If you’ve always wanted to show off your personal belongings to everyone at the airport, you’re in luck. Upscale luggage brand Rimowa and designer Virgil Abloh have teamed up to create a completely transparent suitcase—no x-ray machine needed.
The Rimowa x Off-White suitcase, which will cost €850 ($995), is what you might call ”shareable content” in the form of a carry-on. Shareable content pushes emotional buttons: Whether or not you like it, it’s going to grab your attention, and you’ll feel motivated to comment on and share it. The suitcase, described as a “brazen, yet playful response to today’s obsessive talk of privacy culture of surveillance and anonymity,” in a press release, certainly fits the bill.
Many will balk at the idea. A smaller number will actually buy the polycarbonate case when it goes on sale June 25, attracted either to the cheeky design or to the insider signaling that goes along with these products. Abloh—founder of fashion brand Off-White, new artistic director of Louis Vuitton menswear, and serial collaborator—is one of the biggest names in streetwear, which thrives on limited-edition releases and the hype that goes with them.
But how much the suitcase sells isn’t entirely the point. ”One collaboration in itself won’t be a key sales driver, but ultimately the social media value of them is extremely important for driving awareness and desirability,” Rimowa’s CEO, Alexandre Arnault, told Business of Fashion (paywall).
Rimowa is a 120-year old company trying to attract the next generation of high-spending customers. The 26-year-old, Instagram-savvy Arnault—son of Bernard Arnault, CEO of LVMH, which owns Louis Vuitton and bought an 80% stake in Rimowa in 2016—is thinking about how to reach them. He has turned to collaborations with other streetwear labels in the past, including Supreme and Anti Social Social Club. Rimowa also has a new luggage range that it says is the “the most significant evolution of the brand’s design since the 1950s when it first introduced its signature aluminium grooves.”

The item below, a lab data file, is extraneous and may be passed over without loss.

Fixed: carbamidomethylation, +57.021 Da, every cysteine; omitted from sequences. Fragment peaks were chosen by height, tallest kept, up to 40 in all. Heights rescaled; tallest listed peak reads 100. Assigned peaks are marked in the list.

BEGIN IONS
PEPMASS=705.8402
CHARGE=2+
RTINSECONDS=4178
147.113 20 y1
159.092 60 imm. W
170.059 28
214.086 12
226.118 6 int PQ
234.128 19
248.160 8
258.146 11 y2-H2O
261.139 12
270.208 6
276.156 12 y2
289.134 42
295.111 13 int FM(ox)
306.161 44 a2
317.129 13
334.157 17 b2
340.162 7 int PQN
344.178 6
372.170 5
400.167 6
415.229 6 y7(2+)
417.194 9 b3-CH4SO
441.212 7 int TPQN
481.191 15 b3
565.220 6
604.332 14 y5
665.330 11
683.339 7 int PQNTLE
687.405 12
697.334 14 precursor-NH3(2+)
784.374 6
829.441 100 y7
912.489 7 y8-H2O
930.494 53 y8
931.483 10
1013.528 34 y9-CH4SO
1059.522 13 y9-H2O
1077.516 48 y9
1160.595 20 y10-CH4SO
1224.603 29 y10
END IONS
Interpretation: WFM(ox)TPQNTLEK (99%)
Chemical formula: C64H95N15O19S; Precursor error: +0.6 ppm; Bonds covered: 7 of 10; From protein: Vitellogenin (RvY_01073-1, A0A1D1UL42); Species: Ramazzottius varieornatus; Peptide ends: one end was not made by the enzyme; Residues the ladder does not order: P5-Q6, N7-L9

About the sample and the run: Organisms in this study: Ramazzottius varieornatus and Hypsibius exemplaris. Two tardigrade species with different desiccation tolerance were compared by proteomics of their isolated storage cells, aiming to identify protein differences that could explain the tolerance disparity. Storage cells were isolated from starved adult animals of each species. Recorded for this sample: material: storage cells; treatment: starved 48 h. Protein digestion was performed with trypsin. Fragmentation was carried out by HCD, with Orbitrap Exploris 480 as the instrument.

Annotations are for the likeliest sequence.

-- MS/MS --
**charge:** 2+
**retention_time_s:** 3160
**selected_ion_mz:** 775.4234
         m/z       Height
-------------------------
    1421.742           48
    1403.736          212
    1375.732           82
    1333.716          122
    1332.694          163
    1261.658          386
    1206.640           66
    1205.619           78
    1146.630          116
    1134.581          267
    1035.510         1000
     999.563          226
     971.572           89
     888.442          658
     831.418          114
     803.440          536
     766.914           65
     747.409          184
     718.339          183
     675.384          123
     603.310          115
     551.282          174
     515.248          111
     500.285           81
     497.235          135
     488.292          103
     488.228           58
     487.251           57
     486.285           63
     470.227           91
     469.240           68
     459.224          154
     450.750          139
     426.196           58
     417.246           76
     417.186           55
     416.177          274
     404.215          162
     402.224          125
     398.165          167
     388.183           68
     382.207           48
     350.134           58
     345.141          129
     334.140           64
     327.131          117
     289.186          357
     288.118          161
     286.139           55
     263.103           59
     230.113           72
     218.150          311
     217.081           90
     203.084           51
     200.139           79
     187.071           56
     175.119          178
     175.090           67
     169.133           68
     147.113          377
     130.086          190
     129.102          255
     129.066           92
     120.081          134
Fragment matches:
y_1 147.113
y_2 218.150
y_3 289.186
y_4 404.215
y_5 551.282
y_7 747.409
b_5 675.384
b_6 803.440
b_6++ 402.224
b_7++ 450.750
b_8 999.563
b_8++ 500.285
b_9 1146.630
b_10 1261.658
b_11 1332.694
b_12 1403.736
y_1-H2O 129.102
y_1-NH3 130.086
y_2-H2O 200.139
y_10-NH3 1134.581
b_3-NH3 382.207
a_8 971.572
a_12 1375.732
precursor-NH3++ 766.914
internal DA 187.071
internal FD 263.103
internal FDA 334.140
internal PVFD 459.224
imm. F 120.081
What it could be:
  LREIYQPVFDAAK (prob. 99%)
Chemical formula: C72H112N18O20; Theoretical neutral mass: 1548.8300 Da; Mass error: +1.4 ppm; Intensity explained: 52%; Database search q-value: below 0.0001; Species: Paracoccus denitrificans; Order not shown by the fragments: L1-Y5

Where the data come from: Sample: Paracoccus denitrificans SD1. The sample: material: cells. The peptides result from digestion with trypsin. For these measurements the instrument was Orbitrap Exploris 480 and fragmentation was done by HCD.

The clear suitcase has the sort of unabashed absurdity that makes for lots of online buzz. It’s similar in that sense to Balenciaga’s $1,290 t-shirt with a button-up shirt attached to the front, which riled up Twitter users. Or the various takes on Crocs sandals that fashion brands including Alife, Balenciaga, and Christopher Kane have done, getting press each time. Or Balenciaga’s $2,145 rendition of an IKEA bag that prompted head-scratching.
You’ll notice that Balenciaga is very good at these buzz-generating products. It also happens to be the fastest-growing brand in luxury conglomerate Kering’s portfolio, outpacing even Gucci, courtesy of products such as those mentioned and other buzzy items like its monstrous Triple S sneakers.
Rimowa’s chief brand officer, Hector Muelas, told Bloomberg that the collaboration with Abloh came about organically. Abloh, a longtime user of its luggage, contacted them; Rimowa didn’t set out to create something provocative.
For most people, the transparent suitcase is probably more Instagram-friendly than practical. It plays openly to the performative side of luggage, the way dents in your aluminum suitcase are now a status symbol. Speaking to Business of Fashion, Abloh even likened it to a performance art piece. All that’s needed to complete the performance is you.